Drinks companies that want to get to grips with radio barcoding (RFID) without making a major financial commitment are being urged to join a new industry initiative designed to spread costs and share learnings.
The scheme, devised by consultant Rescu Solutions and software firm Spartan Solutions, is looking for drinks suppliers to support a six-month RFID trial designed to help participants build a business case around the technology without spending a fortune.
Rescu Solutions director Robert Ellis, who used to head up the supply chain function at whisky firm Whyte and Mackay, says the project will be set up at one of the participating companies and used as a learning forum for the whole group. A couple of companies are already on board, he says. However, the more that take part, the lower the costs to each participant. If 10 suppliers sign up, a £100,000 RFID project will only require a £10,000 investment from each party, he says.
"We recognise that drinks companies are reluctant to release major resources and funds even although they know that RFID could make their supply chains more efficient.
"They need encouragement to invest in a project where doubt exists over returns on investment, particularly when margins are still being squeezed. The implementation plan will include an element of live testing of various RFID devices to determine the best locations for tags and antennas, to pallet and case level."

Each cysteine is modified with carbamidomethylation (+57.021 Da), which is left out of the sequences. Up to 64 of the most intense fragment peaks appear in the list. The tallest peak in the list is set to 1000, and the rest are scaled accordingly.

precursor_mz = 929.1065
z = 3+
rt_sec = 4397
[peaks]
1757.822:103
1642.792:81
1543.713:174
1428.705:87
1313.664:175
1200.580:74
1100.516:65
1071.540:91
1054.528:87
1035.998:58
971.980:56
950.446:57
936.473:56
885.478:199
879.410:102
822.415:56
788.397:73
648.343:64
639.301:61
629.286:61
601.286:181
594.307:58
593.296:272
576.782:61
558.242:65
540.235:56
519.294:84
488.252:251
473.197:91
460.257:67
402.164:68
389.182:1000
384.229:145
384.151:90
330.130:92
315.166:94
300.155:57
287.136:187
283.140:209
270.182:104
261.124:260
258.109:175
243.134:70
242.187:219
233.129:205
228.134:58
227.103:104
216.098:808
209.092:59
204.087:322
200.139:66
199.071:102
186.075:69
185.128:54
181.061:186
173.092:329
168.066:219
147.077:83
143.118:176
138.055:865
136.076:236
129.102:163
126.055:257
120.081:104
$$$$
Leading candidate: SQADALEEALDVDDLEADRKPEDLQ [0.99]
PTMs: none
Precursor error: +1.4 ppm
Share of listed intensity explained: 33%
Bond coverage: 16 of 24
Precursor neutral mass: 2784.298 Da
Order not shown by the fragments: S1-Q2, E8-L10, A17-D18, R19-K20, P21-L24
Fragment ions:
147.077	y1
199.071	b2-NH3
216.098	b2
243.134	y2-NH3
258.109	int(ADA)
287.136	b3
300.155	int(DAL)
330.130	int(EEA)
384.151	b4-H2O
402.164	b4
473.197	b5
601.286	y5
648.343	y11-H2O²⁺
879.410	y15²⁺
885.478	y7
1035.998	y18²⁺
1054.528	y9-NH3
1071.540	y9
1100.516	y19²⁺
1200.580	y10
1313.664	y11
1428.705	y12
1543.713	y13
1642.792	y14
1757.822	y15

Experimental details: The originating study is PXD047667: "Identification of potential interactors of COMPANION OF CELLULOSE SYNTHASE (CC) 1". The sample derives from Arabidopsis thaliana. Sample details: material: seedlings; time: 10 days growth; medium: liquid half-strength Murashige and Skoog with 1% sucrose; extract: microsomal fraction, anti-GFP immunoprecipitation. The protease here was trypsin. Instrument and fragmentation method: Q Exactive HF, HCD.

It will then examine the impact on operations of tag fitment and reading, identify areas where process re-engineering will be required and study the implications of software integration to existing back end systems as well as look for internal return on investment.
"The aim is to highlight opportunities for the future incorporation of RFID into manufacturing and logistics operations, from bottling operations to warehousing or despatch to delivery," he says.
The project will also seek to link the supply chain back to raw materials suppliers and forward to warehousing and logistics service providers to understand how they are preparing for RFID, he adds.
"We will look at the possibilities for linking glass, corrugate and other bulk goods suppliers into the RFID infrastructure for automated receipt of goods. We will also investigate the possibilities for central buying for the UK drinks industry of tags, readers and software."
Tesco has not yet issued a mandate to suppliers and is currently focused on tracking goods between depots and stores, he concedes.However, the fact that it is kitting out its entire depot network with RFID tag readers is a pretty good indication that it will ask for case level tagging from suppliers at some point, he suggests (see pages 36-37).
"The problem is that people don't see the urgency because they haven't had a call from Tesco or Asda yet. But they will, and if they don't know what the costs and benefits are, they will be in trouble further down the line."
Pooling resources will help companies get the learnings while keeping costs to a minimum, he says. "We will tailor the project around what participating companies want. So if they want to focus on cases, pallets or, container loads, we can do that."
Jim Green at partner Spartan Solutions adds: "Going it alone means setting up a group untrained and inexperienced in RFID and learning on the job. This will lead to each company carrying the full cost of individual projects. By working together, common project elements can be carried once and the costs can be spread over all participants."